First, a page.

Originally funded by a research infrastructure grant from The University of Queensland, the project was established by Professors Tom O'Regan, Frances Bonner, Associate Professor Jason Jacobs, and Kerry Kilner. ScreenLit represents a comprehensive scholarly approach to concentrating the detail about screenwriters, screenplays, published and unpublished manuscripts, original works, and adaptations of literary works in one resource. Biographical information on the writers, editors, directors, producers, and production companies is also provided, where known.
(Image source: Eadweard Muybridge's studies of a cat trotting then galloping, the foundation for much moving-picture technology. Via Wikimedia Commons.)
Under construction in 2017 and built collaboratively by The University of Queensland and the University of New England, with support from the Ian Potter Foundation, the AustLit Australian Drama Archive aims to digitise a collection of Australian plays from the twentieth century and bring them to life again through publication, production, and new research.
Plays drawn from the Hanger Collection at UQ and the Campbell Howard Collection are UNE will be progressively digitised and made available through AustLit.
(Image credit: section of Alfred Gilbert's 'Comedy and Tragedy', 1891. Reproduced via Wikimedia Commons.)
Supported by Australian Research Council Discovery DP130101455, 'Media Transformation in its Australian and International Contexts: Analysis and Theory-building', and built under the guidance of chief investigator Professor Tom O'Regan, this exhibition begins to map the extent to which Australian film and television relies on material adapted from other sources.
From adaptations in the era of silent film, to BBC radio dramas, to works that have been adapted a score of times, this exhibition explores our fascination with transferring works from the page to the screen.
As Professor Anne Pender notes in her introduction to this collection,
The Australian theatre, television and film industries are dynamic and creative in ways that could never have been imagined half a century ago. Since the 1950s these industries have expanded and demonstrated extraordinary vitality. Our vibrant Australian performing arts industry would not exist in its current form without the creative contribution of actors. Actors are the public face of the performing arts, carrying the immediate responsibility for the success of each show. Yet they are sometimes left out of theatre history.
These fifteen biographical essays by Anne Pender trace the careers of significant Australian actors of the stage, television, and film.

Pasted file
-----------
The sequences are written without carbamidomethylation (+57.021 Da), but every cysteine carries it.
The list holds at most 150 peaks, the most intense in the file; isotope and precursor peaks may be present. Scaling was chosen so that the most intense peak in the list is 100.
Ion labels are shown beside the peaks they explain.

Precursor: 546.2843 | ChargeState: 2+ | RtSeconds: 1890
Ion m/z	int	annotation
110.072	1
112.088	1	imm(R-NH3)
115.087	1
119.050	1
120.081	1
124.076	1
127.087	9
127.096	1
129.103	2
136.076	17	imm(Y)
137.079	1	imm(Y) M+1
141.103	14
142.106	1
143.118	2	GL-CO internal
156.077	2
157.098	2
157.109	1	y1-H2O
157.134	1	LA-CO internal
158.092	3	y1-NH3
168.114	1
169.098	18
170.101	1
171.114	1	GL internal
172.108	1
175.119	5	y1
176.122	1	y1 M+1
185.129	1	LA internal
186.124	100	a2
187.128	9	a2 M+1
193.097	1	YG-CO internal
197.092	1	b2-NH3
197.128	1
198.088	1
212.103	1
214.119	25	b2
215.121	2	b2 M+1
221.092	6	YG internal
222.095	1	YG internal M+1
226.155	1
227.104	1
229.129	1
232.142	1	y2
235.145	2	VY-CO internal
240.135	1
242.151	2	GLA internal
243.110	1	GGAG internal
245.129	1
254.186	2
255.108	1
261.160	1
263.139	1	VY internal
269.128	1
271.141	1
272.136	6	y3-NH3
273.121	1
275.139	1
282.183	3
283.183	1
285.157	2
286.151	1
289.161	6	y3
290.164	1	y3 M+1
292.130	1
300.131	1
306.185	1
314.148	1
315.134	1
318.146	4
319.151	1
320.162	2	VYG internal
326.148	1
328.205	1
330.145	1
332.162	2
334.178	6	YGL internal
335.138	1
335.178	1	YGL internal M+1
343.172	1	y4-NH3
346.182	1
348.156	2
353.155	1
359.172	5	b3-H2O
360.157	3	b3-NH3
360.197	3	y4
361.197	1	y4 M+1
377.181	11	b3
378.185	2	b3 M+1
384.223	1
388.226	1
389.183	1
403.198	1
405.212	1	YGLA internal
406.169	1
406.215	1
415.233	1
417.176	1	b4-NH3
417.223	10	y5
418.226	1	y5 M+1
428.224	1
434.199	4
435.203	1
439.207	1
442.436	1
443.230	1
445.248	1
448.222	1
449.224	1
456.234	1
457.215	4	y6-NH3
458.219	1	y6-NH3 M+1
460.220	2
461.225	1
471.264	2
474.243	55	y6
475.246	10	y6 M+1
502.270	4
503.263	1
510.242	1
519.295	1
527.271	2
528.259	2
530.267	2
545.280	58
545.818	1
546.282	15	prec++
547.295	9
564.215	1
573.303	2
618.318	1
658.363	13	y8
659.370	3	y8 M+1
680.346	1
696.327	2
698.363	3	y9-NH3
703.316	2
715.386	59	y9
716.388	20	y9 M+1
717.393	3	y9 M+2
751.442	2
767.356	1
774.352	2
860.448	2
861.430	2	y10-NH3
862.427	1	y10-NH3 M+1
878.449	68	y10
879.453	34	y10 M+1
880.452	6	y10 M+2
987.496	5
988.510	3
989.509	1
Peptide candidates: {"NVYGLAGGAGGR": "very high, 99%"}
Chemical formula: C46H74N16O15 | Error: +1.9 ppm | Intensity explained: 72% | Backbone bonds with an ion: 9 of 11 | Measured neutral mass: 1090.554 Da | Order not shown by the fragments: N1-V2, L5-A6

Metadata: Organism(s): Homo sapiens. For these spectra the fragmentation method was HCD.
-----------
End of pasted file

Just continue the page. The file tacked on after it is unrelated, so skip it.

(Image credit: Tony Sheldon in I Hate Hamlet at the Marian Street Theatre in 1992, via Players.)
Australian Popular Theatre was established in 2006 with a focus on variety theatre of the 19th and early 20th century. It provides information on a large number of Australian-based stage artists and writers. It also covers the scripts, designers, entrepreneurs, and others in this rich area of popular culture history.
(Image credit: Oscar Asche and Lily Brayton, via Wikimedia Commons.)
The Media Archives Project Database, created by the Centre for Media History at Macquarie University, is a register of archives pertaining to the Australian media. It was transferred to the AustLit database in late 2016.
Including newspapers, magazines, radio, television, film and advertising, the MAP database focuses on private and lesser-known archives, held by companies, peak bodies, community groups and individuals. Each archive record contains descriptive information of the archive, plus links to related online material.
(Image source: Archive of marine geological samples, via Wikimedia Commons.)
The Writer in Australian Television History collection is a research outcome of Dr Catriona Mills's 2012 AFI Research Collection (AFIRC) Research Fellowship. Representing a subset of the archives held in the AFI Research Collection at RMIT, The Writer in Australian Television History is a collection of enhanced AustLit records for 318 episodes of Crawfords’ radio dramas and television series, spanning the period from 1953 to 1977.
The 318 scripts examined for this project include episodes from the following eight programs: The Crime Club (1953-1954), Homicide (1964-1977), Hunter (1967-1969), Division 4 (1969-1975), Matlock Police (1970-1975), Ryan (1973-1974), Solo One (1976), and Bluey (1976-1977).
(Image credit: '"Division 4" Packs in the Action', Australian Women's Weekly, 19 May 1971, p.13.)
Between 1906 and 1930, Australia produced over 200 silent films–an enormous output for a nascent industry in a relatively small population. In creating AustLit records for these films, researchers noted the wealth of marketing material in contemporary newspapers, from elaborate advertisements to publicity stills and actors' headshots.
This exhibition gathers together the kind of marketing material that is often ephemeral and forgotten, showcasing the marketing of Australian films in the early days of the industry.
(Image credit: a colourised image of actress Renée Adorée, then acting in Goldwyn Pictures, taken c.1922. Reproduced from Wikimedia Commons.)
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